Amazing Moissac – A Photogenic Must Visit
Kelpie has started heading east towards the Mediterranean and has crossed the London meridian line. He is tucked into the corner of a large brand new purpose built aire in the UNESCO World Heritage town of Moissac, France (44.09791, 1.09284).
Alan had done some research on Google maps to see where exactly the aire at Moissac was situated and what the roads into it were like. It turned out a new aire had been opened recently just down the road from the old one – so we headed off to see what it was like. Our satnav had different ideas though, again turning us down narrow streets with sharp turns instead of taking us what should have been the more straightforward route.
We arrived at new aire about 16.00. It has a gated entrance with automatic payment by credit card. €12 for two nights including electricity and services. Space for 43 vans on the site on hard standing gravel pitches. An absolute bargain in a must visit town.
Moissac is situated at the confluence of the rivers Tarn & Garonne and also along the route of the Canal de Garonne. The new aire is situated on a thin slice of land that lies between the canal and the river Tarn.
A back gate opens right onto the canal with a short 10 minute walk into Moissac town.
You can also go through the front gates and walk along the banks of the river towards the Napoleon Bridge and into town.
The Moulin hotel sits on the banks of the river and the old aire was located outside the hotel, but had no services.
Moissac is much bigger and a lot busier than the villages we’ve visited so far, but still retains the old fashioned French charm with lots of old wooden doors and window shutters everywhere you look..
Their claim to fame is the incredible 7th Century Saint Pierre Abbey in the centre of the town.
The Abbey has been designated a UNESCO World Heritage Site and as part of the Routes of Santiago de Compostela in France.
It looks pretty impressive from the outside with intricately carved stonework and pillars all around the huge south portal.
Inside though is incredible. The huge solid wood doors of the impressive south portal swung open and revealed the most amazing scene – hand painted murals, hand carved pews and pulpits, the most beautiful place I’ve ever seen.
It is also the quietest place I’ve ever been in my life – a whole different level of silence. The atmosphere was filled with centuries of quiet contemplation. I was completely bowled over by the whole experience and found myself just sitting, being in the moment, with my own thoughts.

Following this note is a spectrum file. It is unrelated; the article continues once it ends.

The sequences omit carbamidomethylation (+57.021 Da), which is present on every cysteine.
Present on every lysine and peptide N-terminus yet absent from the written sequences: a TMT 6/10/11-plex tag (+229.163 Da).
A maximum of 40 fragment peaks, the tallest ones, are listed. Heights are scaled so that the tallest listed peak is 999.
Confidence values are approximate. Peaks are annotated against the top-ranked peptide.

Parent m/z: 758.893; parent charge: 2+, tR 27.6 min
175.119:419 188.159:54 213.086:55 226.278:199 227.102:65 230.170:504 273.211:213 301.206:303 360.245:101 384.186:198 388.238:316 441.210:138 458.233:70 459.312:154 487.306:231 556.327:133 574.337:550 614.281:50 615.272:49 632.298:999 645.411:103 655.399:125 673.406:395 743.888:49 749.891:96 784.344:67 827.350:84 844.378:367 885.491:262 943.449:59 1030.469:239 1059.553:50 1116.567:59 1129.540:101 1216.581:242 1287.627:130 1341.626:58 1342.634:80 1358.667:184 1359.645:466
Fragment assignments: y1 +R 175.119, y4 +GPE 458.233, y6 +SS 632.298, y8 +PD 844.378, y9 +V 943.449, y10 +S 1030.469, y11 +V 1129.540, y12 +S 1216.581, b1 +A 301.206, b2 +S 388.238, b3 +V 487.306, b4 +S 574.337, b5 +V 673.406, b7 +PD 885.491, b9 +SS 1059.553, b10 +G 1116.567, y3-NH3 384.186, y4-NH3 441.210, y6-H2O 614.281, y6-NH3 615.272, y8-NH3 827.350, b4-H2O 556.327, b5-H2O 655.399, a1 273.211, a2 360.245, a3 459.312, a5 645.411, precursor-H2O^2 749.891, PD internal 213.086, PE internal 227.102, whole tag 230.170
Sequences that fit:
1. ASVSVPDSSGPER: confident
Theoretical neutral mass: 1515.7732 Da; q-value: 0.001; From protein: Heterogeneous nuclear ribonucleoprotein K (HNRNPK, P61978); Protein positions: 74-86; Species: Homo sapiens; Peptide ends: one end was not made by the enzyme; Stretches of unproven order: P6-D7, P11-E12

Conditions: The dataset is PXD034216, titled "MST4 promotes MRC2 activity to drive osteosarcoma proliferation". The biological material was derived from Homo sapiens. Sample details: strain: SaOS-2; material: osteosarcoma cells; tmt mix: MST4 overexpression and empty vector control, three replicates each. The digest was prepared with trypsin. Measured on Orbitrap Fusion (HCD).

I can fully understand how much peace people get from just being in a place like that – I could have sat for hours. We got some fabulous pics but they don’t convey the calm that blanketed the whole building.
This calm though had been shattered in 1793 after the French Revolution. Moissac had been ruled by the monastery and the people were not going to allow this to happen after the revolution. The Abbey was ravaged and the power of the Church diminished.
The power struggle between the Church and the new republic state continued into the mid 19th century when it was decided that the a new rail network was more important than the Abbey grounds and they were cut in two with the new railway line to Moissac slicing its way through the middle of the abbey grounds.
Symbols of this power struggle between Church and State are still evident today with the dual naming of streets with their old monastic names and new republican state names. The motto of the Republic was even carved into the stone walls of the parish church as a reminder of changed times. Liberté, Egalité, Fraterinité.
Back outside in the bright sunlight we browsed around and spotted a place we might have coffee sitting in the shade of the Abbey – the feeling of peace and tranquility was shattered with a stone -cold cup of coffee which we paid €6 for – did we complain – of course not – we’re British – the British don’t complain – they just smile and get on with it lol.
On a more mundane note we had to empty the toilet cassette – AGAIN. We emptied it before we left the last site and again at Moissac – We’re definitely doing something wrong – surely two people can’t produce that much crap in 24 hours! Yes thank you – no rollicking from the cheap seats at the back.
Really getting used to being away and the sense of freedom to just please ourselves is amazing. Missing the family of course and in particular Jack but definitely not missing the life. Just sitting with the van door open and the sun shining in – in the middle of December – love it!
Alan is trying to fix what appears to be a leak in the shower tray then we headed off to Puylaurens which was an old campsite that had been taken over by the council and turned into an aire (43.56853, 2.01209). Services were available but we only stayed overnight before heading on to Gruissan – looks like we might get to Spain by Sunday (but don’t hold me to it).